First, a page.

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The End of Exponential Growth, A Theory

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  • The End of Exponential Growth, A Theory

    I've been thinking about this for a while and hope to get your opinions:

    All of our economic models we like to use for retirement are based on the most incredibly unique century in all of human history.

    In the last 100 years, the global population grew exponentially, from < 2 billion people, to around 7.5 Billion people.

    The world went from largely horses, boats, & steam powered trains for transportation, to planes, cars, and even space flight.

    The world went from electricity being a unique curiosity for lighting in some cities, to the foundation of all society and the internet.

    Even antibiotics weren't used for all of human history until the 1940s.


    Demographic models show massive demographic/population collapse in many countries: China, Russia, Europe, Japan among others. It's very likely that the world population will peak in our lifetimes and then start to decline.


    If the demographic decline happens, do we still experience the same economic growth in the 21st century? Is our financial planning being done through rose-colored glasses, since our data is from the most unique time period EVER?

    It's an open question, and I don't entirely know the answer. Increasing technological developments may lead to continued exponential growth. But it's hard to fight the realities of biology.

  • #2
    I bet every century would say the same thing about the previous/future century.

    Comment


    • #3
      I have wondered this myself.
      The only place with sustained population growth is sub Saharan African. Latin America is generally at replacement level, as is India.
      Will robots somehow increase growth?
      Or will we end up, globally, like Japan?

      Comment


      • #4
        Exponential growth is a concept that I think that most people fail to appreciate. Just think of the difference between the average house or street in the year 2000 vs 1900. If you were born in the 1500's, your great grandparents probably used the same tools as you, had the same quality of life, and used the same weapons that your great grandchildren would be expected to use in wars. If you were frozen for 100-200 years back then, you would wake up and find the world pretty much as you left it. It is difficult to imagine what our children or grandchildren's lives will be like. No one could have anticipated having computers more powerful then the ones used at NASA used to control the spaceships being in most people's pockets these days. I don't know if it will continue to be a logarithmic growth scale or more of a S-shaped curve leveling off at some point when we reach a certain level (ie there is only only so small a microchip can shrink to). I think that we are beginning to see some signs of things leveling off due to natural resource limitations (eg it doesn't matter how advanced your chip is if you don't have the materials to make new ones anymore). I think that the next jump in advancement will have to wait until we figure out how to burn clean energy through some sort of back-to-the future style cold fusion machine. Then we launch things into outer space to mine whatever minerals that happen to passing by. A limited supply of energy probably prevents us from advancing as quickly as we could. It's similar to how high gasoline prices are considered a "drag" on the economy. I may just be thinking about that because I just spent $70 to fill up my tank though.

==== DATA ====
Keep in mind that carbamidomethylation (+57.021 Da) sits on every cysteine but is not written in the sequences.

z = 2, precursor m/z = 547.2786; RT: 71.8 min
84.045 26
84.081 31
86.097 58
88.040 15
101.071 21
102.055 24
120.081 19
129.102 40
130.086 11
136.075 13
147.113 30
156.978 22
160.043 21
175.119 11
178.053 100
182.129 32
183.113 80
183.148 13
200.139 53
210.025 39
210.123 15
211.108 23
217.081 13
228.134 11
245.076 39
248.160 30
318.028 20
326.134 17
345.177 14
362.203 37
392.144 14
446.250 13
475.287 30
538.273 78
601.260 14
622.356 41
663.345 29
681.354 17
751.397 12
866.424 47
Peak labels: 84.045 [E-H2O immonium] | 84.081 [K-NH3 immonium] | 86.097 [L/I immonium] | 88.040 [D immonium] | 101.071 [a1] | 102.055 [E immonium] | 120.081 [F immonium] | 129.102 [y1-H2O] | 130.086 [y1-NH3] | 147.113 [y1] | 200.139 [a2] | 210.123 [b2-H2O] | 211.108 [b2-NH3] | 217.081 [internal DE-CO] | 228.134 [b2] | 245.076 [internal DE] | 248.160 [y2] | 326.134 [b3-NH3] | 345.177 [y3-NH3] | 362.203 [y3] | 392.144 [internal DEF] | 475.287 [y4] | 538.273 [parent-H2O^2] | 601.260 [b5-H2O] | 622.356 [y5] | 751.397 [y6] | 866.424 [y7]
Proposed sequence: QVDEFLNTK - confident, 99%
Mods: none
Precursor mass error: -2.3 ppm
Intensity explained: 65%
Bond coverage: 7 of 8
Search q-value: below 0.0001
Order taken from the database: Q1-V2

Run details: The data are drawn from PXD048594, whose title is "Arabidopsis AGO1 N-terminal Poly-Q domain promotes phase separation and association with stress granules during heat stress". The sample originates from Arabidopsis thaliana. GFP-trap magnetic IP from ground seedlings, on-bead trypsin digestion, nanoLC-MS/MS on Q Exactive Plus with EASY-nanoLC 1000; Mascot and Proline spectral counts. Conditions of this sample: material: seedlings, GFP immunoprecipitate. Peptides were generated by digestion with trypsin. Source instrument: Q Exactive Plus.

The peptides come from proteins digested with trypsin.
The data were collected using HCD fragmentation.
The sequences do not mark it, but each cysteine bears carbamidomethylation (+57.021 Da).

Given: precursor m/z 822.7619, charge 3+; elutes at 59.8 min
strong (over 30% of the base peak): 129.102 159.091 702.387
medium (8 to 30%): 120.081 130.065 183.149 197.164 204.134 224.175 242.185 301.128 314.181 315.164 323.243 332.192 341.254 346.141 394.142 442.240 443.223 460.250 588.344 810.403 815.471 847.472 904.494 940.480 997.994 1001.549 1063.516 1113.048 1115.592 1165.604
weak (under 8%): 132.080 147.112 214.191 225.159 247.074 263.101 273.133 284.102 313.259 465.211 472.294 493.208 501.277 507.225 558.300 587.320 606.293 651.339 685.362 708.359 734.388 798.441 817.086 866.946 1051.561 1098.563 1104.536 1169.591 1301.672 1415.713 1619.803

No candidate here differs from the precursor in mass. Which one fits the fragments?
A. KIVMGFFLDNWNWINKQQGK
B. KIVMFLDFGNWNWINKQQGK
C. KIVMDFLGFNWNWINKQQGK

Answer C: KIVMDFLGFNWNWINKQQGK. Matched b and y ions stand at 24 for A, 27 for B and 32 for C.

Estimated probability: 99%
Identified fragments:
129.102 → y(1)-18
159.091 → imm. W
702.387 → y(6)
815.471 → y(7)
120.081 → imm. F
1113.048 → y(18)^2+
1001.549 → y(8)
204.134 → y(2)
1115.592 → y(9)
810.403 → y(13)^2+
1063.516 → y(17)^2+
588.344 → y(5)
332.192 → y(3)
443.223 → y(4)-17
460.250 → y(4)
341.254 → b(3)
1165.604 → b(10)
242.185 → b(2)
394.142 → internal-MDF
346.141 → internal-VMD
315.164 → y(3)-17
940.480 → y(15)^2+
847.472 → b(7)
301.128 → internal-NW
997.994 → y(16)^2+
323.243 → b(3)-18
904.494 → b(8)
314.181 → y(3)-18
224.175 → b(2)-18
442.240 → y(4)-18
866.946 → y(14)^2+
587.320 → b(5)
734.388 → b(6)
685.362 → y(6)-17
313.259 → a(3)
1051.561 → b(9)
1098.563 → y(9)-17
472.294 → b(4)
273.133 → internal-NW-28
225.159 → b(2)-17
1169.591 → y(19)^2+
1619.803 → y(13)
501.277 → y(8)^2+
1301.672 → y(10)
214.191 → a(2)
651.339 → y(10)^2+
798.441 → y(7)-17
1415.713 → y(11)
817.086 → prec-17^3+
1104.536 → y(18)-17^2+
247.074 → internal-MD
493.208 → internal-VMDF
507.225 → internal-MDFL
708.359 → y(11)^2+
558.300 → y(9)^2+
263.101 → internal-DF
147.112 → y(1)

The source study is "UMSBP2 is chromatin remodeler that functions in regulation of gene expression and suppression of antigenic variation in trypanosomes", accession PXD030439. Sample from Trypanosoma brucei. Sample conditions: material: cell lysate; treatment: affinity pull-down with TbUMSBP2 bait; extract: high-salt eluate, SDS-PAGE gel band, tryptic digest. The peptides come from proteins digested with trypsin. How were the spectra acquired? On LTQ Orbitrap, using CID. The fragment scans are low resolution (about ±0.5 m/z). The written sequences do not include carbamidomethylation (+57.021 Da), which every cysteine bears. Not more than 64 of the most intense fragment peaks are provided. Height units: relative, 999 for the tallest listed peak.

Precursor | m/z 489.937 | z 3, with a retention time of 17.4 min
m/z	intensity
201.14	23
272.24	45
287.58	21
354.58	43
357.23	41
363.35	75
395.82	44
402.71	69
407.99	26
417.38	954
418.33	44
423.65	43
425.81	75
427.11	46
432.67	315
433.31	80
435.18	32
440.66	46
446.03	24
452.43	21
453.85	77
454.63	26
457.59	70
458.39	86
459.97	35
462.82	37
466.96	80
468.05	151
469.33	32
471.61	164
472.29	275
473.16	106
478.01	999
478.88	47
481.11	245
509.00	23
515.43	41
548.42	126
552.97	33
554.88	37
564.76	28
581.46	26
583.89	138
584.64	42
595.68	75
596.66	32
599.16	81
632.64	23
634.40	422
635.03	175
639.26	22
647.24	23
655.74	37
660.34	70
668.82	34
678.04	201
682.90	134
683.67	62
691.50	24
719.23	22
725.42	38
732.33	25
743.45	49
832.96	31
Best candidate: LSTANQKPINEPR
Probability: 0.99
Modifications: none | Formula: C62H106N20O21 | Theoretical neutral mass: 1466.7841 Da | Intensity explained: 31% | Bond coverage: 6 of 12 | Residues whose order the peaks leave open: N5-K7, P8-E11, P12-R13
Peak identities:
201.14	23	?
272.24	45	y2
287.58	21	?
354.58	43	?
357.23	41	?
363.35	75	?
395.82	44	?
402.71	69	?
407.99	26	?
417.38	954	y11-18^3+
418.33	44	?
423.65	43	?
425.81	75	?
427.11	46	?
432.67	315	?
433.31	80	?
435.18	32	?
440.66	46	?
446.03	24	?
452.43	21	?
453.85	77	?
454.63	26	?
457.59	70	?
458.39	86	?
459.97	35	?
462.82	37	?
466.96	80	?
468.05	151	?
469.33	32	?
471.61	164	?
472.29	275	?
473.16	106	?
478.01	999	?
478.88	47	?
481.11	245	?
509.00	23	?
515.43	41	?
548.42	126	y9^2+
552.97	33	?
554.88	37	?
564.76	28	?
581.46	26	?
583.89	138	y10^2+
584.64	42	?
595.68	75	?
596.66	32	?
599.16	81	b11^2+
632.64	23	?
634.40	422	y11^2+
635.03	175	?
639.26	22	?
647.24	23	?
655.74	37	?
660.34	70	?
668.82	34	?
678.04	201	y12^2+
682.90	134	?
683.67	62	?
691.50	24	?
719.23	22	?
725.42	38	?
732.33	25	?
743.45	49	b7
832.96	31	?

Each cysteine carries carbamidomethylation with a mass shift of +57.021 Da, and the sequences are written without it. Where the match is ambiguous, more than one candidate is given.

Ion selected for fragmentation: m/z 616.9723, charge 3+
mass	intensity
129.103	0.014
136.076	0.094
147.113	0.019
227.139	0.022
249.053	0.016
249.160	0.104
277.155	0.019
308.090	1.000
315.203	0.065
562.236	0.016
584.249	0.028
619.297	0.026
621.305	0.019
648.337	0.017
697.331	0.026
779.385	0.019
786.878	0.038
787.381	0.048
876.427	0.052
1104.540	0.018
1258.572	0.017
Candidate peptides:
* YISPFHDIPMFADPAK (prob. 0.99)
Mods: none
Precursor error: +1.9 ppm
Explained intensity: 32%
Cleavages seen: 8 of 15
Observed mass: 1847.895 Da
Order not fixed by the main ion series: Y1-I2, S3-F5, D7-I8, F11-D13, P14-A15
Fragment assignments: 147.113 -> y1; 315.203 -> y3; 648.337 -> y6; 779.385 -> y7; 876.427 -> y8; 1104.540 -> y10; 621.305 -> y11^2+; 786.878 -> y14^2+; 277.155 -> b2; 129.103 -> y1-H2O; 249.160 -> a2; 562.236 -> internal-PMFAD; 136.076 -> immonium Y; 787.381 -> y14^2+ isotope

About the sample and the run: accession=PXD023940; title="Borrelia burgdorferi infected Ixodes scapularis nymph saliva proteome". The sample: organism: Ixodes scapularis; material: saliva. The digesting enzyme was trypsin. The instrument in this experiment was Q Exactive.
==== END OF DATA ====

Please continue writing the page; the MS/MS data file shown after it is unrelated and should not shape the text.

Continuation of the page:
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        • #5
          “In the last 100 years, the global population grew exponentially, from < 2 billion people, to around 7.5 Billion people.”
          This.
          https://www.visualcapitalist.com/ani...rowth-history/

          Some serious minds noted this problem long ago.
          https://www.plannedparenthood.org/fi..._FactSheet.pdf
          Planned Parenthood used to be all about birth control. During the 60’s and 70’s population control was taught in schools, governments jumped in with incentives, regulations and restrictions. Population control in numbers and gender have so many ethical an cultural issues that remain. Probably the most divisive problem that needs to be addressed. The causes that enabled exponential growth are known, but the solution will not be pretty.
          Economics used to be a factor in the western world and part of the eastern. No expert here, but the issue has not changed in 70 years. No clue what the next 100 years will bring.

          Comment


          • #6
            Originally posted by CordMcNally View Post
            I bet every century would say the same thing about the previous/future century.
            The issues were different. But each generation does note change and uncertain about the changes for the next generation.
            Same song, different verse.

            Comment


            • #7
              listen to the freakanomics podcast on prediction.

              Comment


              • #8
                Completely agree. It will be interesting to see what happens as the baby boomer demograhic retires. They are a massive chunk of our population and perhaps the hardest/longest working generation. I read somewhere that starting now to 2025, the vast majority of them were expected to retire. Lot of predictions but not sure anyone knows how this mass retirement will affect the economy.

                Comment


                • #9